Hatred Ages You, Too

By Francisco García González
Translated by Mary G. Berg

When she gave up her efforts to adopt a Jordanian child, it was the hardest decision she’d ever made in her life.

Brigitte returned devastated from her trip to Amman. How could people bear to live like that? When she got back, she went to the Caribbean for a vacation. She needed to rest. She telephoned her husband from the hotel and told him she wouldn’t have kids that weren’t his.

Brigitte was sterile. She was sorry about it, for Eliot’s sake.

When she got home, they went and got Froda.

That was five years ago.


Eliot was the first to get up. He put the coffee on, and sat down in the dining room. The tomatoes were beginning to ripen in the planters on the terrace. He saw an apple fall onto the damp grass, and the sun was coming up behind the garage.

He finished his coffee. He poured a glass of white wine. Froda’s food and water dishes were empty. He’d lost his free day. The student assistant would give the lecture. He went up the stairs and went into his wife’s room.

Brigitte was still in bed. He knew she wasn’t asleep. Her legs and white feet were uncovered. He sipped, gazing at her.

They did not desire each other.

The woman turned over; her eyes were reddened. At dawn he’d heard her sobbing. Brigitte looked him up and down.

He took another sip. Wine was better than reality, but never mind.

Each one knew how the other’s breath would be just then.

“Want some coffee?” asked Eliot.

Brigitte shook her head no. She sat up, resting her back on the headboard. She leaned forward and circled her knees with her arms. Her hair came down almost to her ankles. More sobs shook her back.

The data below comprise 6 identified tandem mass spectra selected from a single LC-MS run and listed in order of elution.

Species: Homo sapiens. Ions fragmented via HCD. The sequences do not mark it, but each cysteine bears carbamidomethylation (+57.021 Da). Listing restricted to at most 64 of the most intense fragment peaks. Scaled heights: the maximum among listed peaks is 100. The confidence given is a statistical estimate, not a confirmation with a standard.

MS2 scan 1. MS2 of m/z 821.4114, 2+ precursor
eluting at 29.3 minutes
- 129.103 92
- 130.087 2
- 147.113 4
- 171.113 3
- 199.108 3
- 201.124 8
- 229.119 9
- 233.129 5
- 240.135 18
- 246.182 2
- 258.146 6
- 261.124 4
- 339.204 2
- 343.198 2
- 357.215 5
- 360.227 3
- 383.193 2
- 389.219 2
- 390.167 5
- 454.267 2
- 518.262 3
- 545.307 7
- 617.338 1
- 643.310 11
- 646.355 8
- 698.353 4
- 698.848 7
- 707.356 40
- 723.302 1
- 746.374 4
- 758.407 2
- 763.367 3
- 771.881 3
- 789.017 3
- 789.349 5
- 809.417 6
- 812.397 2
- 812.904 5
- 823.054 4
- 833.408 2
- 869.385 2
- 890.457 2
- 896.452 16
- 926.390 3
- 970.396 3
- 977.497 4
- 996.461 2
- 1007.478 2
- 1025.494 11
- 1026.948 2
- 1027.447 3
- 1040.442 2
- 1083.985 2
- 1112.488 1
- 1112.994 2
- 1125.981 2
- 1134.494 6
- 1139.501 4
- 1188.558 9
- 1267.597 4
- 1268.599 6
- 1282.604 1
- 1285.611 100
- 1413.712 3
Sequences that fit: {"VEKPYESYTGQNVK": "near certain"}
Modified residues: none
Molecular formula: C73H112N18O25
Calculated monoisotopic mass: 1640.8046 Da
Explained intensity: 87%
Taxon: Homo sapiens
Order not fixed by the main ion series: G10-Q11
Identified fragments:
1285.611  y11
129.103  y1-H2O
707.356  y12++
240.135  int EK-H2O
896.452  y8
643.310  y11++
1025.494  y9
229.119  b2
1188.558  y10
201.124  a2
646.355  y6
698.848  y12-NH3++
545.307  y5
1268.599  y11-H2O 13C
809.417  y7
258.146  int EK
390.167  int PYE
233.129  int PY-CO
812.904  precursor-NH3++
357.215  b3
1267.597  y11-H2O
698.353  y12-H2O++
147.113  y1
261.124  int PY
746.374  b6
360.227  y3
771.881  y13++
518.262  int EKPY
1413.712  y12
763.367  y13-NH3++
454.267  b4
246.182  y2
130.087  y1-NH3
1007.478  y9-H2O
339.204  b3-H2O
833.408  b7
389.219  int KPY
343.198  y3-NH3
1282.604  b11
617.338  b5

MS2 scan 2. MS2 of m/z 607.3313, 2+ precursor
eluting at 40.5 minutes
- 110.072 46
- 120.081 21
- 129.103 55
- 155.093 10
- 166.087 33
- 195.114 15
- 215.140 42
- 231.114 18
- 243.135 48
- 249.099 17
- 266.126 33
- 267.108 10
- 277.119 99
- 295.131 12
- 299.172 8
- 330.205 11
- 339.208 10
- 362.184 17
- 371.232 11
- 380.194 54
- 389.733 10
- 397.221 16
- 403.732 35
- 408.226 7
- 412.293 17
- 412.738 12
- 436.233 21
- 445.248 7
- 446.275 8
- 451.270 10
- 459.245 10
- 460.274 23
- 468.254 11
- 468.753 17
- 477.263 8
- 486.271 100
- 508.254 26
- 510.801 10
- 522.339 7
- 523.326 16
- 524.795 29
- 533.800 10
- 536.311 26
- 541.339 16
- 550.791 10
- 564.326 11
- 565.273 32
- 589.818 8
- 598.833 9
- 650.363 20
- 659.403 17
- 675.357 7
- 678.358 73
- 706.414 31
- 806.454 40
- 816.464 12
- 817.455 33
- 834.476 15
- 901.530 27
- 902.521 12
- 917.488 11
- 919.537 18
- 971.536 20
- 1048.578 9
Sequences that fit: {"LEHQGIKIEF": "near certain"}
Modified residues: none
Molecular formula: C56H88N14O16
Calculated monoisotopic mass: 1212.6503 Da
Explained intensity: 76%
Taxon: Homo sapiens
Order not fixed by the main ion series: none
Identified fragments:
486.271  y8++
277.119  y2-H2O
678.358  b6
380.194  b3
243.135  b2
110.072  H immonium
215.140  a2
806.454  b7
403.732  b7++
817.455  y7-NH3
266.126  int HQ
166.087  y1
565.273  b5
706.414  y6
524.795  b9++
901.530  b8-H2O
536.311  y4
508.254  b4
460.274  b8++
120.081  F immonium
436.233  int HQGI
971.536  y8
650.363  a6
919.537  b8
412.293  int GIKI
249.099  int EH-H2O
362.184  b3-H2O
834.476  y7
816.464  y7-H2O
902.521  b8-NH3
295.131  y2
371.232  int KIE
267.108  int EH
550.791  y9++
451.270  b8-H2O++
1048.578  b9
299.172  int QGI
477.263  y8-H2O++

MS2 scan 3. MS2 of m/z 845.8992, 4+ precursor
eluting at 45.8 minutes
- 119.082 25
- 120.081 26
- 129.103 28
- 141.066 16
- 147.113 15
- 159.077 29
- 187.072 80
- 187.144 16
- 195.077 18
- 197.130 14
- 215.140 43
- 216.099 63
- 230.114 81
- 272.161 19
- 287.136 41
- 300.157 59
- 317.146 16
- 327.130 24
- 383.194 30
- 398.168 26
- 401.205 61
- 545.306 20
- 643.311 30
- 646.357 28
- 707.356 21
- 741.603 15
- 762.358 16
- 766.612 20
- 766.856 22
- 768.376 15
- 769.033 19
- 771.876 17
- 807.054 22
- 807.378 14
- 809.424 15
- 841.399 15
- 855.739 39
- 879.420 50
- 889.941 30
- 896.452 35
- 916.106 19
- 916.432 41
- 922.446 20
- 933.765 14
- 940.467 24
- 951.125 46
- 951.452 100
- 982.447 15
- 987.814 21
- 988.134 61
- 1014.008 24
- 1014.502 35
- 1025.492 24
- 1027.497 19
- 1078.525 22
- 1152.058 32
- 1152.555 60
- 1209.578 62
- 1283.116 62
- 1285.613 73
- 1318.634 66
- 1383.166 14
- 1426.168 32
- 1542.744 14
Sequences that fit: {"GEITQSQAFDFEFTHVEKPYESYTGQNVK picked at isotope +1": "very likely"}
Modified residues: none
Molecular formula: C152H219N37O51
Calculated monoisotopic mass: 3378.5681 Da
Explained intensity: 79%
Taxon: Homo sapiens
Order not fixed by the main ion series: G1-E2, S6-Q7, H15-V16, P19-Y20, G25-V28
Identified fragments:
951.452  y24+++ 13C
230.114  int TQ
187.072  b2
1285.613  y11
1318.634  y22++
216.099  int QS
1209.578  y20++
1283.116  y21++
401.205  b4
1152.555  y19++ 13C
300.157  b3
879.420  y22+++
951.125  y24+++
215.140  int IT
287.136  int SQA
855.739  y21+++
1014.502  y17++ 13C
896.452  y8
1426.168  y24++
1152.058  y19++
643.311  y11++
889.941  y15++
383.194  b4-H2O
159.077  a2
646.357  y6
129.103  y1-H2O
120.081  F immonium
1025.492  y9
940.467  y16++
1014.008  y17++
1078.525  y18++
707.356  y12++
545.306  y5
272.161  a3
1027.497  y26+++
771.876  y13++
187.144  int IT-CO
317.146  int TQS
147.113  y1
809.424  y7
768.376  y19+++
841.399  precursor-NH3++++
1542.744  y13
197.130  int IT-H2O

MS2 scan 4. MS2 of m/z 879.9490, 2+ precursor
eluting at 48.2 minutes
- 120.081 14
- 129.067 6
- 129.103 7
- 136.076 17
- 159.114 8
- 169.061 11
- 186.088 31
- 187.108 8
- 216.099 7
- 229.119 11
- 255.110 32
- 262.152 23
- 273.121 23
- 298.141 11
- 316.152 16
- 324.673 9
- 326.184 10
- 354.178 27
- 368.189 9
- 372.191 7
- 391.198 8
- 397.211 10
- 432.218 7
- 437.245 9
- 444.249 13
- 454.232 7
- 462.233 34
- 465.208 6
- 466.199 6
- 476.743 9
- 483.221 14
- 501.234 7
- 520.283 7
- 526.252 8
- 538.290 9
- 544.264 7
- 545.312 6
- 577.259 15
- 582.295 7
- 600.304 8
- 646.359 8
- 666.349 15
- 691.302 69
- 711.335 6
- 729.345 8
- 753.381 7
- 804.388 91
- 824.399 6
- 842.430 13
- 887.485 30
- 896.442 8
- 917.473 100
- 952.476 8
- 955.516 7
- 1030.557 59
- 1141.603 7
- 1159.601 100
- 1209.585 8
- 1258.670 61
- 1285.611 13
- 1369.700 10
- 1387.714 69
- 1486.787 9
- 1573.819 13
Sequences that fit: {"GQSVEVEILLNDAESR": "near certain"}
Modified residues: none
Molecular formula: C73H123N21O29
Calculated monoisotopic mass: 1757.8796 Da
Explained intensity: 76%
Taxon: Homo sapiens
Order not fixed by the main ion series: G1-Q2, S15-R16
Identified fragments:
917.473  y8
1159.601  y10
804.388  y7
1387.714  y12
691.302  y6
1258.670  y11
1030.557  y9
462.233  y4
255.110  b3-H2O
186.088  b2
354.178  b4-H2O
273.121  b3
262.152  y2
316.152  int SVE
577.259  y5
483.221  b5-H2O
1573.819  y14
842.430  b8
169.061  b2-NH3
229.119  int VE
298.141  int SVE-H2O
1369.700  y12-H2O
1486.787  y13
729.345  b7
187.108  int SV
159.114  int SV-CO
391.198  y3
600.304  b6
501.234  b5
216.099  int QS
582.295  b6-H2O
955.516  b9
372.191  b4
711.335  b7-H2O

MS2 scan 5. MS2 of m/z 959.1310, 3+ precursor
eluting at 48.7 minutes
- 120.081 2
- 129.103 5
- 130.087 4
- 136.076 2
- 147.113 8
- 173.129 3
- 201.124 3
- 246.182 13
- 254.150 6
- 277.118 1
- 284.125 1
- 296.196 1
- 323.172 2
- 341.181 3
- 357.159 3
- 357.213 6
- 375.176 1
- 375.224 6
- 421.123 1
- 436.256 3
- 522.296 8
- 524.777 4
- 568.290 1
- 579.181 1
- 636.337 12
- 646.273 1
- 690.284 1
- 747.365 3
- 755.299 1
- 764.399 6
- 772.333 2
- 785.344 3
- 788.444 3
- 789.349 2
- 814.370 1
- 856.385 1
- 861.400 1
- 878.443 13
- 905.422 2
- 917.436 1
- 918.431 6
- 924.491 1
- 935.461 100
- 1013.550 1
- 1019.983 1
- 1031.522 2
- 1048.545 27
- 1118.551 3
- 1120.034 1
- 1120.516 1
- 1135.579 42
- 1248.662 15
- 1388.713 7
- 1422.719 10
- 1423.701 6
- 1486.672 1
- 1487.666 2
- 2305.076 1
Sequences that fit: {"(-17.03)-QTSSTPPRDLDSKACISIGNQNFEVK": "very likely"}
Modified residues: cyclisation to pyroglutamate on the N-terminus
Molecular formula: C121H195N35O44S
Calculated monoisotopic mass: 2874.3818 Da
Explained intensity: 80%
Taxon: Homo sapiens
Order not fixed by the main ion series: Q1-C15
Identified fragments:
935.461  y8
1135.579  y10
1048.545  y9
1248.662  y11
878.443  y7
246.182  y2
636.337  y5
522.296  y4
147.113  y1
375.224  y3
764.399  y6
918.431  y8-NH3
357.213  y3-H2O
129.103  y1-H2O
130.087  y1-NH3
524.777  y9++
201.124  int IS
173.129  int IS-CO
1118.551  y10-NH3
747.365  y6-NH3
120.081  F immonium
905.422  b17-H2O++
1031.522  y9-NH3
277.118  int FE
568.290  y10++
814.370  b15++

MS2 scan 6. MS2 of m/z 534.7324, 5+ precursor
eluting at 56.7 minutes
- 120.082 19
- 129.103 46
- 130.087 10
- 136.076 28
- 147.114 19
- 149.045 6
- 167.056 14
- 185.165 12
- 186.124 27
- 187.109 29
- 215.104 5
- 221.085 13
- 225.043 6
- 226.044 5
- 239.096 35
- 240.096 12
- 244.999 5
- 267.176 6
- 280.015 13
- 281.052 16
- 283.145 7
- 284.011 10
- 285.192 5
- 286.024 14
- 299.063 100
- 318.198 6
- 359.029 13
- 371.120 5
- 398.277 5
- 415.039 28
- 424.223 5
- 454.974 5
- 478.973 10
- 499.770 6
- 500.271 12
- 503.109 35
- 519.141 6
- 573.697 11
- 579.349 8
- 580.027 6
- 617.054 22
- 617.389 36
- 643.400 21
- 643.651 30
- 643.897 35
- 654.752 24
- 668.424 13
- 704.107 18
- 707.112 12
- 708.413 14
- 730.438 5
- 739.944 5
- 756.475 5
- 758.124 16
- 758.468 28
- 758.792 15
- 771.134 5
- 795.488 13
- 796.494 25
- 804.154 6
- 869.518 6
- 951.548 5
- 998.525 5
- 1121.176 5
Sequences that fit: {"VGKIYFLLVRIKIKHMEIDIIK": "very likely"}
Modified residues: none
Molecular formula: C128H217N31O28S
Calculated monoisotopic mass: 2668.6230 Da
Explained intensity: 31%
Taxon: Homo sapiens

Yesterday afternoon the vet had called. They didn’t want to talk about it over the phone. Eliot was home, and his wife was with her lover. They met at the clinic.

Froda was Brigitte’s shadow.

They were both sterile.

They both liked to curl up on the sofa in front of the TV.

They both moved silently through the house.

The vet showed them the test results on the computer screen.

Froda was dying in the next room.

Two days ago Eliot had followed the trail of vomit down the stairs. He found her lying in the middle of the living room. He reluctantly put his hand on her rib cage and the cat vomited again. Brigitte wasn’t home then either.

“Infectious feline peritonitis is incurable,” they told them.

Nobody could do anything.

The woman clawed her forehead. Eliot was sitting across the room from her. He was glad he didn’t feel for Froda what she did, and that he didn’t have to console her.

The vet looked at them.

“I know it’s hard… ,” he said.

There were cat photographs all over the walls. In some, the owners were posing with their mascots. He could see one of Brigitte and Froda. It was a birthday picture. The cat was wearing a dress and a bonnet on her head. He’d taken the picture himself. One in the arms of the other.

Brigitte looked at her husband gazing at the photos on the walls.

“In these cases, the only humane alternative is euthanasia…”

Eliot met his wife’s eyes. His body was there. In his mind, he was drinking beer in the stadium. The Blue Jays had taken on a Cuban second baseman for three seasons. A black guy with a powerful swing, good at catching. He looked away from Brigitte. In the photo the two were kissing each other.